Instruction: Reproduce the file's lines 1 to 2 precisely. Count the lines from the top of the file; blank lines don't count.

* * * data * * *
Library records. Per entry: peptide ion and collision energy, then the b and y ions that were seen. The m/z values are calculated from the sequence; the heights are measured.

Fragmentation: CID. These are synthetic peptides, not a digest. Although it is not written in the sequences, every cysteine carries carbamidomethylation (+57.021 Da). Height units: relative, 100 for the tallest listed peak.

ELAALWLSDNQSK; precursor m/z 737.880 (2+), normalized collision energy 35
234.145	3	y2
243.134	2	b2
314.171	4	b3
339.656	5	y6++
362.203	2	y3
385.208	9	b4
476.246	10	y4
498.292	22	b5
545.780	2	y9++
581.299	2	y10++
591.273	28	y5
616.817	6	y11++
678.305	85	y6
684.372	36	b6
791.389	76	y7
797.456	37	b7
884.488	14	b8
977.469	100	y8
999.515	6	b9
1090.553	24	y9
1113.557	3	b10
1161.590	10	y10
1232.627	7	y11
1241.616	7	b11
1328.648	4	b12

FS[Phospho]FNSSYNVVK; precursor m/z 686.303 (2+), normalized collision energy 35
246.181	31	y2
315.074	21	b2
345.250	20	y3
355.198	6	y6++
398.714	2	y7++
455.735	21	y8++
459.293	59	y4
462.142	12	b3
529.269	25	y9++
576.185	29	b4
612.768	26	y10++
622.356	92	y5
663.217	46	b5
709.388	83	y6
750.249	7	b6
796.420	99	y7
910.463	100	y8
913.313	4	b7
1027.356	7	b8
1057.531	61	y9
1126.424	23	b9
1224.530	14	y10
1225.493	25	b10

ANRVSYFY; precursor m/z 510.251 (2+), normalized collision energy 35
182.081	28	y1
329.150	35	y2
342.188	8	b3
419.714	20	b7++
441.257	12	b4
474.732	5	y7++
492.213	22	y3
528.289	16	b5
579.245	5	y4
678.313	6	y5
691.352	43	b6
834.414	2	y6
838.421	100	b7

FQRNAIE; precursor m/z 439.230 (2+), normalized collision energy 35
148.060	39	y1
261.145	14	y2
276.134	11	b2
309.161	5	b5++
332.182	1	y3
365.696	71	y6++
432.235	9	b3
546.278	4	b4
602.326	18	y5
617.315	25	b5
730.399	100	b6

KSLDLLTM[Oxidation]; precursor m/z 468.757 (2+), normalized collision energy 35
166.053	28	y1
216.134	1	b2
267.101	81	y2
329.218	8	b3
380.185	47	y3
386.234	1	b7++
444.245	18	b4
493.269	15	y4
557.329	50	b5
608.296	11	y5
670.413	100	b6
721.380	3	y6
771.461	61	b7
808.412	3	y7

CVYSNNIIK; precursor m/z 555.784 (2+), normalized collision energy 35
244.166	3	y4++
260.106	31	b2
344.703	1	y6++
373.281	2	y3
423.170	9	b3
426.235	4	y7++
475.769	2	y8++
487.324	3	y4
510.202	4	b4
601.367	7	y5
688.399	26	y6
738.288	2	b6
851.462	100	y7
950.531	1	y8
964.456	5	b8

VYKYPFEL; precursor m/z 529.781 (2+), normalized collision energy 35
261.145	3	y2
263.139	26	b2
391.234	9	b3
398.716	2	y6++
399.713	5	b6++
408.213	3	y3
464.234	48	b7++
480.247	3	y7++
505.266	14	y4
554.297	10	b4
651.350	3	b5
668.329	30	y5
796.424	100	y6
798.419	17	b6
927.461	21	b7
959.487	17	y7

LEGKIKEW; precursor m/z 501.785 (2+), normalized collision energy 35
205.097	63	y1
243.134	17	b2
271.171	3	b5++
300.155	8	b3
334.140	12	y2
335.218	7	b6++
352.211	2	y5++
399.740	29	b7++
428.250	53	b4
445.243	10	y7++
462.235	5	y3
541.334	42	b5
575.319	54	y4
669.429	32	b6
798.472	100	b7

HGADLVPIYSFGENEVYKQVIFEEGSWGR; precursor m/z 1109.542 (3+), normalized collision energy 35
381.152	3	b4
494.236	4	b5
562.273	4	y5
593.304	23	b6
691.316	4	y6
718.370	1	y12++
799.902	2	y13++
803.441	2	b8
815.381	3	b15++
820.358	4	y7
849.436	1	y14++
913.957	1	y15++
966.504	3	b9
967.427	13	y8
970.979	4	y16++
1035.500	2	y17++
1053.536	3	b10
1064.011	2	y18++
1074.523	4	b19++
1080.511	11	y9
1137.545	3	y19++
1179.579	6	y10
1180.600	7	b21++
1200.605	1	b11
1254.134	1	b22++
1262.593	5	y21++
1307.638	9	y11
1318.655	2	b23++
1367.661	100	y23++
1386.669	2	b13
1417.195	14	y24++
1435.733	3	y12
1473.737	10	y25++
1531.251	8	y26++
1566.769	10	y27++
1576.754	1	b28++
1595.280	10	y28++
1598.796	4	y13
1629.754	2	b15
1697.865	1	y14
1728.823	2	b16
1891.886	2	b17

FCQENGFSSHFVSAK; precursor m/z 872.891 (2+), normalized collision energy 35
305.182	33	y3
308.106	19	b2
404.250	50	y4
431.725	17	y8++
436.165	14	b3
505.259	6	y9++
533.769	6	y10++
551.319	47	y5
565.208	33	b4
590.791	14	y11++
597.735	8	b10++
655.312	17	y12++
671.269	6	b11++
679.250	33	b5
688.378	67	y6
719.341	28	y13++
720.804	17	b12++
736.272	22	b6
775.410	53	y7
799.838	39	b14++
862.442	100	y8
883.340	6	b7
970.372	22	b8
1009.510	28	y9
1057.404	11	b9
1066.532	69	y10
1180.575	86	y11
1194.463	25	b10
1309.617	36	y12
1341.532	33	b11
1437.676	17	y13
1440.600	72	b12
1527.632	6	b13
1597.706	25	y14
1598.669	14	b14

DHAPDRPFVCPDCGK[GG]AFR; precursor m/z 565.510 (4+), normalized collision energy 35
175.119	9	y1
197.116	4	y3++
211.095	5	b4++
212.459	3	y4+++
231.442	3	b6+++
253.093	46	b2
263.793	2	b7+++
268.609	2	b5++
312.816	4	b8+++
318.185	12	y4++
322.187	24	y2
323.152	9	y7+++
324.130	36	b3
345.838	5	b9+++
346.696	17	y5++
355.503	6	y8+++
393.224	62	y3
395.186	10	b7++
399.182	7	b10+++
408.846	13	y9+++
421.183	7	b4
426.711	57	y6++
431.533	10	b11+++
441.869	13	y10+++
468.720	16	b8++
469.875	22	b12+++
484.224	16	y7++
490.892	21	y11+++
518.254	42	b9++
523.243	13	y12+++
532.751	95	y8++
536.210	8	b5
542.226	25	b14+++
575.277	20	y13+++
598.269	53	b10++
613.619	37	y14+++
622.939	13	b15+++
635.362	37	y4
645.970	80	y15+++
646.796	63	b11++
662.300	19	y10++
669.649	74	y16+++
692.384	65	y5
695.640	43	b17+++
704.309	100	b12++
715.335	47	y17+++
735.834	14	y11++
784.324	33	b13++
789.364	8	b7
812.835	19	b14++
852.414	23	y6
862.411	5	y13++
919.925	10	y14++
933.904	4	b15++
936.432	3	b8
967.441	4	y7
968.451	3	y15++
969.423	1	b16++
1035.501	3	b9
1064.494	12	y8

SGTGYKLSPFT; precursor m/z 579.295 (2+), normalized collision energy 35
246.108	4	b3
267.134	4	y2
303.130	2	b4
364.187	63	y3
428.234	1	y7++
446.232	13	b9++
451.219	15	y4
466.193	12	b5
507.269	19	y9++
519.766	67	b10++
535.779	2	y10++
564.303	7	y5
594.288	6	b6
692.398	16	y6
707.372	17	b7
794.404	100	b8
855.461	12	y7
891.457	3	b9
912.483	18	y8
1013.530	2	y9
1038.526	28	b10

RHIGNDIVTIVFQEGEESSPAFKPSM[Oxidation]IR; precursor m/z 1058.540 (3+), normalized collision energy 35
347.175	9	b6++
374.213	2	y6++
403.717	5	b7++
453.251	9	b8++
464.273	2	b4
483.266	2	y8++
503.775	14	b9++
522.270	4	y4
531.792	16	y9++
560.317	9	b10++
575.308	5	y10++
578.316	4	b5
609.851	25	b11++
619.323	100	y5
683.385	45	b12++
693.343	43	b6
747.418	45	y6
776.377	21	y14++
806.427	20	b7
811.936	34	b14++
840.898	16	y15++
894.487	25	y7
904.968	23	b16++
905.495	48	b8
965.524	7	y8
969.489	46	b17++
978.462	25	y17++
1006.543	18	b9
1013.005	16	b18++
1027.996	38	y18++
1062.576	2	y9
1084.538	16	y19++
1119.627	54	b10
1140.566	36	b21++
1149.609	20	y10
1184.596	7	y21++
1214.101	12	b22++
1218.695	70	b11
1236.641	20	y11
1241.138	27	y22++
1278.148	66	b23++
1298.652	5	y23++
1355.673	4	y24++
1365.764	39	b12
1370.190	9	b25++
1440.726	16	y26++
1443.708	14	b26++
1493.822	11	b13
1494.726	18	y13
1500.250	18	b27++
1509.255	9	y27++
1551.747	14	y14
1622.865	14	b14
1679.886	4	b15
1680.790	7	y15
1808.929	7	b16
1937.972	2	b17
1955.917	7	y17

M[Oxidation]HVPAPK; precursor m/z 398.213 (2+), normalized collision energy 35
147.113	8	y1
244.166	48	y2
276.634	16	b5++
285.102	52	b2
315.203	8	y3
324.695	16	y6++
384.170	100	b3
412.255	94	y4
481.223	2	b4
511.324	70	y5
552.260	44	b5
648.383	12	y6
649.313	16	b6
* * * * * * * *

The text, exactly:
Library records. Per entry: peptide ion and collision energy, then the b and y ions that were seen. The m/z values are calculated from the sequence; the heights are measured.

Fragmentation: CID. These are synthetic peptides, not a digest. Although it is not written in the sequences, every cysteine carries carbamidomethylation (+57.021 Da). Height units: relative, 100 for the tallest listed peak.